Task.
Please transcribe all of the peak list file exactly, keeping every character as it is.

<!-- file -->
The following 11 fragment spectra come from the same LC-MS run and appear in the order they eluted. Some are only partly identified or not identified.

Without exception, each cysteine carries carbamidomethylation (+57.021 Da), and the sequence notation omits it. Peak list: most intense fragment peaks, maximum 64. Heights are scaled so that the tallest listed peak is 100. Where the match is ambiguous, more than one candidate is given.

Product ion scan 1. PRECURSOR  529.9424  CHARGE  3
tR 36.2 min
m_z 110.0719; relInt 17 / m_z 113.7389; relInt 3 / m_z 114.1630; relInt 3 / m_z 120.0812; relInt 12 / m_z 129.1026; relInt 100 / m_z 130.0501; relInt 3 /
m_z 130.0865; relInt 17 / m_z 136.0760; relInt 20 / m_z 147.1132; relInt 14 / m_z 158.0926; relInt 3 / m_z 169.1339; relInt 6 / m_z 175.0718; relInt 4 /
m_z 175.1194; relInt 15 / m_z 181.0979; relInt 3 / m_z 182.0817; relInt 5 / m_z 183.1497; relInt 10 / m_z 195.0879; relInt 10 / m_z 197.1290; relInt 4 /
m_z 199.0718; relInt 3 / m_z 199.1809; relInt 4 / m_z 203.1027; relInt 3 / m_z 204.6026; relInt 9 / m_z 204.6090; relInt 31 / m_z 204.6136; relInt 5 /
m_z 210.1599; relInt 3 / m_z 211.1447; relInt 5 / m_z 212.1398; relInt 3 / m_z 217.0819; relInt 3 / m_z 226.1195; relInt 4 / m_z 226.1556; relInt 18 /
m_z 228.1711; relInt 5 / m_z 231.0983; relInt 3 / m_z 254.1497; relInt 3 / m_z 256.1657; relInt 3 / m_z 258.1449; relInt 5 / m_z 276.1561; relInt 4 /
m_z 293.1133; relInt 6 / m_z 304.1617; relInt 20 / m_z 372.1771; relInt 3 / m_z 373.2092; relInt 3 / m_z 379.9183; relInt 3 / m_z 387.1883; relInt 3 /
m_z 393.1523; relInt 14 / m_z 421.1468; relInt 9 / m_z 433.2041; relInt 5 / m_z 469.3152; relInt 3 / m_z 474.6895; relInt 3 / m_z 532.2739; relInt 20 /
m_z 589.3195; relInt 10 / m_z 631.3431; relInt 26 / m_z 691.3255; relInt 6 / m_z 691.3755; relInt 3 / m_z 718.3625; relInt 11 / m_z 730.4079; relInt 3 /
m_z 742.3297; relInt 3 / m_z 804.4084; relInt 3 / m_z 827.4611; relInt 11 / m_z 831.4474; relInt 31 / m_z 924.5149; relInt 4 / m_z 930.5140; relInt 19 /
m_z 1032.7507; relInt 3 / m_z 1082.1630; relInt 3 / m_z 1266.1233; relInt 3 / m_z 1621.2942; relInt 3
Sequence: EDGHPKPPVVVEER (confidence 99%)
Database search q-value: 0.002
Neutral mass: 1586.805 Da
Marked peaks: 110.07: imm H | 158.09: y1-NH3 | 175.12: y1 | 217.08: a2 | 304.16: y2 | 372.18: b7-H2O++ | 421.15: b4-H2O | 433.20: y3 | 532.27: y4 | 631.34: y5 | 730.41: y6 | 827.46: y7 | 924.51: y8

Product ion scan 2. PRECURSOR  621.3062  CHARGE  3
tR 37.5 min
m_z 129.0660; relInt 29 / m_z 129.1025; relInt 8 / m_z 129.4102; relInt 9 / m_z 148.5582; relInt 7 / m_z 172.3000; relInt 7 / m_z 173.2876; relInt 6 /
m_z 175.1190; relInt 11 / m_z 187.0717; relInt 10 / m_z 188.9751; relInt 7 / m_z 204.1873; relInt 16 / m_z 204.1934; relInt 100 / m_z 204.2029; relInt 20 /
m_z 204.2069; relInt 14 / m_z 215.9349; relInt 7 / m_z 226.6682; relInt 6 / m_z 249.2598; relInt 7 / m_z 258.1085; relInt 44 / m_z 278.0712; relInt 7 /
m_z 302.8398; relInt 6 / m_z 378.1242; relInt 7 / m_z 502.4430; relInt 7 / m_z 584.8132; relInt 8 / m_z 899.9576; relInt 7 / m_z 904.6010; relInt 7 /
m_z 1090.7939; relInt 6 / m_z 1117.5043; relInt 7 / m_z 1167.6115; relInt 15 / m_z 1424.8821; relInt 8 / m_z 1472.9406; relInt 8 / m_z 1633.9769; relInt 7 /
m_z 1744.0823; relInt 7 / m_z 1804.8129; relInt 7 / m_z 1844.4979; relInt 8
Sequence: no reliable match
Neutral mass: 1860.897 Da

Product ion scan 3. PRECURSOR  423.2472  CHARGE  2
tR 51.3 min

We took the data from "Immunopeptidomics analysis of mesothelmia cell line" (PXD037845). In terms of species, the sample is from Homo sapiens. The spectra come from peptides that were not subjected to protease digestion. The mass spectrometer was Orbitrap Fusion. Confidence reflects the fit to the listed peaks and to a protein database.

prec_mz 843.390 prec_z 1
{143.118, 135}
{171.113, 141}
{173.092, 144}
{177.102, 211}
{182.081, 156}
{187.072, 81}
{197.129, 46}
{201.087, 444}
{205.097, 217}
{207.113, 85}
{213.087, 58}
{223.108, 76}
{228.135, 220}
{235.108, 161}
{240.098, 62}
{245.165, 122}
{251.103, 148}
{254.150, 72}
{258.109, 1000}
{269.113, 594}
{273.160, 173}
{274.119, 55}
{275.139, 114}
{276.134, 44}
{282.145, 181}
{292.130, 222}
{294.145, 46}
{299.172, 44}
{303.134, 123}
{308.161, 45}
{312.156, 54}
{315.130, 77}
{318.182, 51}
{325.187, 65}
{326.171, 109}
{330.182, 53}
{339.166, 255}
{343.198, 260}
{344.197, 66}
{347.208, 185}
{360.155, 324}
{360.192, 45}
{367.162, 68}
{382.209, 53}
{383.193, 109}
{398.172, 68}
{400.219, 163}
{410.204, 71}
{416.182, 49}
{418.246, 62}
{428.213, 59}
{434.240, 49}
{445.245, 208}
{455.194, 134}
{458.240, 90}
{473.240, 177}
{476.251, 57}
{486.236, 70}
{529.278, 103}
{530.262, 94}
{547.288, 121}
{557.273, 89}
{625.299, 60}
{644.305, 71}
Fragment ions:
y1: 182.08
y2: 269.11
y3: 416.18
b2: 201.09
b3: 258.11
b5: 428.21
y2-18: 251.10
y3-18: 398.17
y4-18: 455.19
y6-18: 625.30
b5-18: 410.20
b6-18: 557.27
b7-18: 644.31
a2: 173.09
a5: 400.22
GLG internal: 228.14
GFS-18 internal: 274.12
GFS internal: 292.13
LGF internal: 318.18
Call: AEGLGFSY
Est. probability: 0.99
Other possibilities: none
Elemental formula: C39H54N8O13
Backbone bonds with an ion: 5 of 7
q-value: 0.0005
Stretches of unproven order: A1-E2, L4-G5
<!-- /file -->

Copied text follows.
The following 11 fragment spectra come from the same LC-MS run and appear in the order they eluted. Some are only partly identified or not identified.

Without exception, each cysteine carries carbamidomethylation (+57.021 Da), and the sequence notation omits it. Peak list: most intense fragment peaks, maximum 64. Heights are scaled so that the tallest listed peak is 100. Where the match is ambiguous, more than one candidate is given.

Product ion scan 1. PRECURSOR  529.9424  CHARGE  3
tR 36.2 min
m_z 110.0719; relInt 17 / m_z 113.7389; relInt 3 / m_z 114.1630; relInt 3 / m_z 120.0812; relInt 12 / m_z 129.1026; relInt 100 / m_z 130.0501; relInt 3 /
m_z 130.0865; relInt 17 / m_z 136.0760; relInt 20 / m_z 147.1132; relInt 14 / m_z 158.0926; relInt 3 / m_z 169.1339; relInt 6 / m_z 175.0718; relInt 4 /
m_z 175.1194; relInt 15 / m_z 181.0979; relInt 3 / m_z 182.0817; relInt 5 / m_z 183.1497; relInt 10 / m_z 195.0879; relInt 10 / m_z 197.1290; relInt 4 /
m_z 199.0718; relInt 3 / m_z 199.1809; relInt 4 / m_z 203.1027; relInt 3 / m_z 204.6026; relInt 9 / m_z 204.6090; relInt 31 / m_z 204.6136; relInt 5 /
m_z 210.1599; relInt 3 / m_z 211.1447; relInt 5 / m_z 212.1398; relInt 3 / m_z 217.0819; relInt 3 / m_z 226.1195; relInt 4 / m_z 226.1556; relInt 18 /
m_z 228.1711; relInt 5 / m_z 231.0983; relInt 3 / m_z 254.1497; relInt 3 / m_z 256.1657; relInt 3 / m_z 258.1449; relInt 5 / m_z 276.1561; relInt 4 /
m_z 293.1133; relInt 6 / m_z 304.1617; relInt 20 / m_z 372.1771; relInt 3 / m_z 373.2092; relInt 3 / m_z 379.9183; relInt 3 / m_z 387.1883; relInt 3 /
m_z 393.1523; relInt 14 / m_z 421.1468; relInt 9 / m_z 433.2041; relInt 5 / m_z 469.3152; relInt 3 / m_z 474.6895; relInt 3 / m_z 532.2739; relInt 20 /
m_z 589.3195; relInt 10 / m_z 631.3431; relInt 26 / m_z 691.3255; relInt 6 / m_z 691.3755; relInt 3 / m_z 718.3625; relInt 11 / m_z 730.4079; relInt 3 /
m_z 742.3297; relInt 3 / m_z 804.4084; relInt 3 / m_z 827.4611; relInt 11 / m_z 831.4474; relInt 31 / m_z 924.5149; relInt 4 / m_z 930.5140; relInt 19 /
m_z 1032.7507; relInt 3 / m_z 1082.1630; relInt 3 / m_z 1266.1233; relInt 3 / m_z 1621.2942; relInt 3
Sequence: EDGHPKPPVVVEER (confidence 99%)
Database search q-value: 0.002
Neutral mass: 1586.805 Da
Marked peaks: 110.07: imm H | 158.09: y1-NH3 | 175.12: y1 | 217.08: a2 | 304.16: y2 | 372.18: b7-H2O++ | 421.15: b4-H2O | 433.20: y3 | 532.27: y4 | 631.34: y5 | 730.41: y6 | 827.46: y7 | 924.51: y8

Product ion scan 2. PRECURSOR  621.3062  CHARGE  3
tR 37.5 min
m_z 129.0660; relInt 29 / m_z 129.1025; relInt 8 / m_z 129.4102; relInt 9 / m_z 148.5582; relInt 7 / m_z 172.3000; relInt 7 / m_z 173.2876; relInt 6 /
m_z 175.1190; relInt 11 / m_z 187.0717; relInt 10 / m_z 188.9751; relInt 7 / m_z 204.1873; relInt 16 / m_z 204.1934; relInt 100 / m_z 204.2029; relInt 20 /
m_z 204.2069; relInt 14 / m_z 215.9349; relInt 7 / m_z 226.6682; relInt 6 / m_z 249.2598; relInt 7 / m_z 258.1085; relInt 44 / m_z 278.0712; relInt 7 /
m_z 302.8398; relInt 6 / m_z 378.1242; relInt 7 / m_z 502.4430; relInt 7 / m_z 584.8132; relInt 8 / m_z 899.9576; relInt 7 / m_z 904.6010; relInt 7 /
m_z 1090.7939; relInt 6 / m_z 1117.5043; relInt 7 / m_z 1167.6115; relInt 15 / m_z 1424.8821; relInt 8 / m_z 1472.9406; relInt 8 / m_z 1633.9769; relInt 7 /
m_z 1744.0823; relInt 7 / m_z 1804.8129; relInt 7 / m_z 1844.4979; relInt 8
Sequence: no reliable match
Neutral mass: 1860.897 Da

Product ion scan 3. PRECURSOR  423.2472  CHARGE  2
tR 51.3 min

We took the data from "Immunopeptidomics analysis of mesothelmia cell line" (PXD037845). In terms of species, the sample is from Homo sapiens. The spectra come from peptides that were not subjected to protease digestion. The mass spectrometer was Orbitrap Fusion. Confidence reflects the fit to the listed peaks and to a protein database.

prec_mz 843.390 prec_z 1
{143.118, 135}
{171.113, 141}
{173.092, 144}
{177.102, 211}
{182.081, 156}
{187.072, 81}
{197.129, 46}
{201.087, 444}
{205.097, 217}
{207.113, 85}
{213.087, 58}
{223.108, 76}
{228.135, 220}
{235.108, 161}
{240.098, 62}
{245.165, 122}
{251.103, 148}
{254.150, 72}
{258.109, 1000}
{269.113, 594}
{273.160, 173}
{274.119, 55}
{275.139, 114}
{276.134, 44}
{282.145, 181}
{292.130, 222}
{294.145, 46}
{299.172, 44}
{303.134, 123}
{308.161, 45}
{312.156, 54}
{315.130, 77}
{318.182, 51}
{325.187, 65}
{326.171, 109}
{330.182, 53}
{339.166, 255}
{343.198, 260}
{344.197, 66}
{347.208, 185}
{360.155, 324}
{360.192, 45}
{367.162, 68}
{382.209, 53}
{383.193, 109}
{398.172, 68}
{400.219, 163}
{410.204, 71}
{416.182, 49}
{418.246, 62}
{428.213, 59}
{434.240, 49}
{445.245, 208}
{455.194, 134}
{458.240, 90}
{473.240, 177}
{476.251, 57}
{486.236, 70}
{529.278, 103}
{530.262, 94}
{547.288, 121}
{557.273, 89}
{625.299, 60}
{644.305, 71}
Fragment ions:
y1: 182.08
y2: 269.11
y3: 416.18
b2: 201.09
b3: 258.11
b5: 428.21
y2-18: 251.10
y3-18: 398.17
y4-18: 455.19
y6-18: 625.30
b5-18: 410.20
b6-18: 557.27
b7-18: 644.31
a2: 173.09
a5: 400.22
GLG internal: 228.14
GFS-18 internal: 274.12
GFS internal: 292.13
LGF internal: 318.18
Call: AEGLGFSY
Est. probability: 0.99
Other possibilities: none
Elemental formula: C39H54N8O13
Backbone bonds with an ion: 5 of 7
q-value: 0.0005
Stretches of unproven order: A1-E2, L4-G5